The birders lined up along side a dirt road bordering the airport. It’s not a big road and the birders try to occupy a narrow strip along the side. Many of the locals (I don’t know if they live there or are vacationers—I suspect the latter) stopped to see what all the fuss was about. We had them take a look through the scopes so that they could see the falcon. Most were pleasant and inquisitive. Most cars traveled well on the other side of the road so as to avoid a collision. We did have one harrowing incident when a pick-up driver with a load of bicycles decided to show us that the road was his and drove entirely too close to the birders. He even bumped one guy near the end of the scope line. There was plenty of road for both us and him, but it was clearly a power play on his part.

A very fast couple of hours later, Kevin’s prearranged shuttle came for us. Again, every birder who needed to run back to catch the next ferry piled in. Different driver—no Gizmo—sniff, boo-hoo. We boarded the slow ferry back to New Bedford. Not only is it slower, but it also takes a longer route—we speculate that it has something to do with avoiding strong currents. We tried to do some birding, but there were no pelagics, just the usual gulls & terns. Joan, Richard, & I continued to chat. Kevin birded and took a nap.

2 hours later, we docked at New Bedford and hopped on the bus that would take us to our cars. Joan asked the bus driver about a good place to eat. We got into our respective vehicles and drove to Freestones for lunch. Joan, Richard & I had the special, seafood quiche, which was wonderful. More conversation, then we had to say our good-byes.

Joan and Richard Becker
Joan & Richard Becker (aka KR)

Kevin & I hopped into the truck and headed home. Lots of traffic in Connecticut. Not nearly as much traffic in NYC—amazing. In order to avoid some traffic, I thought about having Kevin drive across the Tappan Zee Bridge, but I really wanted to see the Bronx in the daylight. When we were kids, Dad drove us across the George Washington Bridge and through the Bronx on purpose (we were heading for Albany, so going through the Bronx was a detour). I suppose it was around 1971 and I was about 12 years old. It was a really sad sight. I remember commenting that it looked like a war zone—most of the buildings were burned out, bombed out, vacant, in total disrepair. Dad said that he hoped it is the closest we ever get to a war zone. By driving through it in the daylight, I wanted to see if anything was different. It actually looks much better now. Buildings have been fixed, rebuilt, and are now occupied. There clearly have been some concerted efforts to improve the area. It’s still not a place I’d like to live, but it looks much better than it did 30 years ago.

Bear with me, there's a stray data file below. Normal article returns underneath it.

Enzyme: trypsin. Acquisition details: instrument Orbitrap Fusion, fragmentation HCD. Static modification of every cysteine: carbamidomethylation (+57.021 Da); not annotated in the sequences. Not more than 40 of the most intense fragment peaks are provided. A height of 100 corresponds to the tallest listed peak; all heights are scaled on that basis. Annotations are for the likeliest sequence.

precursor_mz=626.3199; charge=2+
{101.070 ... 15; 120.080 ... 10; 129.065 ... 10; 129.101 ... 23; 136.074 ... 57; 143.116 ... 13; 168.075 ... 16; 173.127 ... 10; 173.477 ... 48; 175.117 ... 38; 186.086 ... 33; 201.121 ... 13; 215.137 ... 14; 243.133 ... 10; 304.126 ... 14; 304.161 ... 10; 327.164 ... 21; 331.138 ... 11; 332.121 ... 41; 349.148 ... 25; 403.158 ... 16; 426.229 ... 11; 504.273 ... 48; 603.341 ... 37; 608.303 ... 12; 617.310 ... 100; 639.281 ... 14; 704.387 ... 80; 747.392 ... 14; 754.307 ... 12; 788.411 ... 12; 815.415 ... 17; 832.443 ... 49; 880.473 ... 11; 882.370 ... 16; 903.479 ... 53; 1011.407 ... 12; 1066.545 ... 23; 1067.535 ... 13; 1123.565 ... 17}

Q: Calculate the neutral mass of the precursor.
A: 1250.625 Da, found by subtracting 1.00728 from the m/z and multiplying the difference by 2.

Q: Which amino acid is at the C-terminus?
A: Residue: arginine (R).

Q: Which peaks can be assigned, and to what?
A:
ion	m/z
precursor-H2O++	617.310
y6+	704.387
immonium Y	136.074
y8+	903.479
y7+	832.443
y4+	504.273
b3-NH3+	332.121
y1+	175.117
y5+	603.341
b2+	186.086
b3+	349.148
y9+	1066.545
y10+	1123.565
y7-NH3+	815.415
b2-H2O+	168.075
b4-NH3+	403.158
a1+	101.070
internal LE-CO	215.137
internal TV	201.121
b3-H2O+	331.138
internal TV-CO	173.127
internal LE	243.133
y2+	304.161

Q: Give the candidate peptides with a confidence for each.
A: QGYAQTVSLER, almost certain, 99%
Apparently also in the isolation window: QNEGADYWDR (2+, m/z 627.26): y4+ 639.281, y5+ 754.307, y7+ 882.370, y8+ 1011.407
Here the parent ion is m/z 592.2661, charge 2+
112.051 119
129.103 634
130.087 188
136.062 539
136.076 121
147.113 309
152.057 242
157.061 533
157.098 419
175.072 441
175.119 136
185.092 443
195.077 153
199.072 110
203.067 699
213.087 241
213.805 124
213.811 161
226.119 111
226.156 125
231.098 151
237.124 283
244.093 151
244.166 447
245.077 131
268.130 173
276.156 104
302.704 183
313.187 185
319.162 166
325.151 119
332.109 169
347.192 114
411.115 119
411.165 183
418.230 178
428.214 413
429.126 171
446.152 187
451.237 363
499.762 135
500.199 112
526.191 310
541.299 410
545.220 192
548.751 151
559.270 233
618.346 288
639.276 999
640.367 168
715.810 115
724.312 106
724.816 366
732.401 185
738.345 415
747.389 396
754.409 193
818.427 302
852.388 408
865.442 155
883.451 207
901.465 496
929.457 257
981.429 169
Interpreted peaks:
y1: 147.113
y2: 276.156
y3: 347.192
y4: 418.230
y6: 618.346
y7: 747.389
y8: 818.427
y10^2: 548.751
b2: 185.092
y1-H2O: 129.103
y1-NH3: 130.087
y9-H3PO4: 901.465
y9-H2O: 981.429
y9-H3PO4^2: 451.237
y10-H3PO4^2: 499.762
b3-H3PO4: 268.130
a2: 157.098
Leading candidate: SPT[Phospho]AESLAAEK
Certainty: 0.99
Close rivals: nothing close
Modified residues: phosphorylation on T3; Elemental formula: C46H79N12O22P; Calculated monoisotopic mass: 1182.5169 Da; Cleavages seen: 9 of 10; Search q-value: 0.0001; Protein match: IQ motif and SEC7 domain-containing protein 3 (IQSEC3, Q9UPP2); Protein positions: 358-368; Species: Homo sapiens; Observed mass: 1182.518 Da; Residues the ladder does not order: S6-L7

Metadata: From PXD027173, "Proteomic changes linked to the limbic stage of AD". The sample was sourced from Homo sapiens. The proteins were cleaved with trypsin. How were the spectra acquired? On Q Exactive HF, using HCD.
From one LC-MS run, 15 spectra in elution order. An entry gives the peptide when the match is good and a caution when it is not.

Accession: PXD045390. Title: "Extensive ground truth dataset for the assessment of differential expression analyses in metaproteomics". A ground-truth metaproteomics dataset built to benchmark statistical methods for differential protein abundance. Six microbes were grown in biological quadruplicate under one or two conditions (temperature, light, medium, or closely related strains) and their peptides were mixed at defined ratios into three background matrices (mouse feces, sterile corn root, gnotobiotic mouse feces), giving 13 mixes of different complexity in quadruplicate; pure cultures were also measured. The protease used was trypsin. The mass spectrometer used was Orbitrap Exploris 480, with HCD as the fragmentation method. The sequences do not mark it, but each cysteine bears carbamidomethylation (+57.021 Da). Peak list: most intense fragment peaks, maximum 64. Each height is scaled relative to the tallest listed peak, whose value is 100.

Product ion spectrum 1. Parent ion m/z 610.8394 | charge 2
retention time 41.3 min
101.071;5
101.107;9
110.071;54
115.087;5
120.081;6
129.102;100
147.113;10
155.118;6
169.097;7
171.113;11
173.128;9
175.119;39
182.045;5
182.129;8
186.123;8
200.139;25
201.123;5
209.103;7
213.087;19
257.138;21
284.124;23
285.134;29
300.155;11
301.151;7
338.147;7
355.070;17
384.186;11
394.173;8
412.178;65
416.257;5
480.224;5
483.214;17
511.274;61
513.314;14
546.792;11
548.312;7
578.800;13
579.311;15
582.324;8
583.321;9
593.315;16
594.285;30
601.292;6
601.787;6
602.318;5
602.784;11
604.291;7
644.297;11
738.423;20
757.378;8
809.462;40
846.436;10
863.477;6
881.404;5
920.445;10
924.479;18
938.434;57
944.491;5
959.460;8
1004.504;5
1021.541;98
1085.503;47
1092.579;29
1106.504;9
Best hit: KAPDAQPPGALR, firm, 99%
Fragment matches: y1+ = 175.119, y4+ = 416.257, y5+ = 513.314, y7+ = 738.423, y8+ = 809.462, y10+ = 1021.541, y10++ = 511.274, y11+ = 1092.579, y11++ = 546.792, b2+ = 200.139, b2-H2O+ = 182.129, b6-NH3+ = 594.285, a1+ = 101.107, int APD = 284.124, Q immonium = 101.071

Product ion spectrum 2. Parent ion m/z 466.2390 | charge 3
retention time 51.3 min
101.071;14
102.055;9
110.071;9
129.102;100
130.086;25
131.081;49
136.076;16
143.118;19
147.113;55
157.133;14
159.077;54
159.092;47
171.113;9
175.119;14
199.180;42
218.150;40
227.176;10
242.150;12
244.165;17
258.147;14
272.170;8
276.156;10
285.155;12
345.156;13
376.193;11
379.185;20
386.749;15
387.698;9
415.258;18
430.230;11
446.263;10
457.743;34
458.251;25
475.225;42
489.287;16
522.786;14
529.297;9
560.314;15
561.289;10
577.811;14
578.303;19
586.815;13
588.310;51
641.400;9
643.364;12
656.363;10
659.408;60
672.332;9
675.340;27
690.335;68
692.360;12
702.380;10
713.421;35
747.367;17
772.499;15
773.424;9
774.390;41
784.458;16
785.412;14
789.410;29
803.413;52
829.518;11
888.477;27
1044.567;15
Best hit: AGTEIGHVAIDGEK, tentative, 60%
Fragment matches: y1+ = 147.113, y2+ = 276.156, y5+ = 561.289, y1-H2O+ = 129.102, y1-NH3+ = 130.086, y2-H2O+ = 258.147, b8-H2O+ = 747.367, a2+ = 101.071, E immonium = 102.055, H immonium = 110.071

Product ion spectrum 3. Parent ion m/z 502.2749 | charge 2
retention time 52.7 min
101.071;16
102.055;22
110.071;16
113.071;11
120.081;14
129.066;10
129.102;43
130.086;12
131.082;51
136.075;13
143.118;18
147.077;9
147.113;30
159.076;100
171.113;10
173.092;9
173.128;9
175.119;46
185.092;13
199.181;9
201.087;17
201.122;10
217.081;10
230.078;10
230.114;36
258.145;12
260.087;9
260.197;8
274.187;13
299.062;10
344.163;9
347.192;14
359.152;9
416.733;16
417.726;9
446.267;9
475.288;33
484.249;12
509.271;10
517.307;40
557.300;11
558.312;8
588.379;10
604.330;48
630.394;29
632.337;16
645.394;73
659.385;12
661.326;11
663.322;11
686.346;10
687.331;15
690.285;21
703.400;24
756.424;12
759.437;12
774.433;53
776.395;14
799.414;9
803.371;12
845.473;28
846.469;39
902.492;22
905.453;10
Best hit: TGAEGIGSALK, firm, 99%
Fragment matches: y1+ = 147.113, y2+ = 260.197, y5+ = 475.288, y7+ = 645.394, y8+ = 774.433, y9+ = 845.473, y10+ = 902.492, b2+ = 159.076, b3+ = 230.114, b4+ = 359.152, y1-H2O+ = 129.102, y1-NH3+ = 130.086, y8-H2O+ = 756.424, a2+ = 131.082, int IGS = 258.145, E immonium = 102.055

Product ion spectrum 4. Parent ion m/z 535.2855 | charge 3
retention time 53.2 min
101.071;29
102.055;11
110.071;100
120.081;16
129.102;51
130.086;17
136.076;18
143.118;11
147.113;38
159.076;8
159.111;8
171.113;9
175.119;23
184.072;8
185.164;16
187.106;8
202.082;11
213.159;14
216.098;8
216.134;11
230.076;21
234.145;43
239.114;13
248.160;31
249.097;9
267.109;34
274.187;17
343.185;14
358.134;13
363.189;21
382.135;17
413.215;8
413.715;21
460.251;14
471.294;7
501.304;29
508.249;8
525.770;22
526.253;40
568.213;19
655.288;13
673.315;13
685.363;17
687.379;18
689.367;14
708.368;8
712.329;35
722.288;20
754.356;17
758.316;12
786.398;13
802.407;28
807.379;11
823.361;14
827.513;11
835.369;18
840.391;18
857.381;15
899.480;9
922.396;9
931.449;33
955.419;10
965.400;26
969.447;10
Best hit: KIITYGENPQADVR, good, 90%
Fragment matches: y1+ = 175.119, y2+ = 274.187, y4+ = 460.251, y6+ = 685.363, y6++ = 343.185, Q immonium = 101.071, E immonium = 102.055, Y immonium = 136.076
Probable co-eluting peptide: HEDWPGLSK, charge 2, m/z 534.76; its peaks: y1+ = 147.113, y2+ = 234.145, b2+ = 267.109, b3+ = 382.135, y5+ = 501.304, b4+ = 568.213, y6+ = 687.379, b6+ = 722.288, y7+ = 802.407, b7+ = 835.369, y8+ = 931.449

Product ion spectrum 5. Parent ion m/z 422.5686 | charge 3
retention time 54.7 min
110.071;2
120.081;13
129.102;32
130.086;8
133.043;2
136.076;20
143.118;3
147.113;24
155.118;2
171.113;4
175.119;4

We arrived at the park & ride at 2130. I finally got home at 2230 and fell face first into bed. I had gone about 39 hours with no sleep other than the occasional cat nap while in transit. This morning I finally woke up after consuming several stiff cups of coffee and that was closer to lunch time than breakfast.

Bonus Birds—On some trips you are blessed with a bonus bird—the bird that you really didn’t expect to see, or a bird that some how turned out to be extra special. For this trip, my bonus birds were Richard & Joan. I still can’t believe that they changed their plans when they found out I was going to be in the area. It’s not like they had lots of warning; it was a last minute thing. It felt like we had known each other for years; I suppose we have. Thanks for the memories!

B.A.R.B. at SongStar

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Copyright © 2004 by Kathie Lambert and Richard L. Becker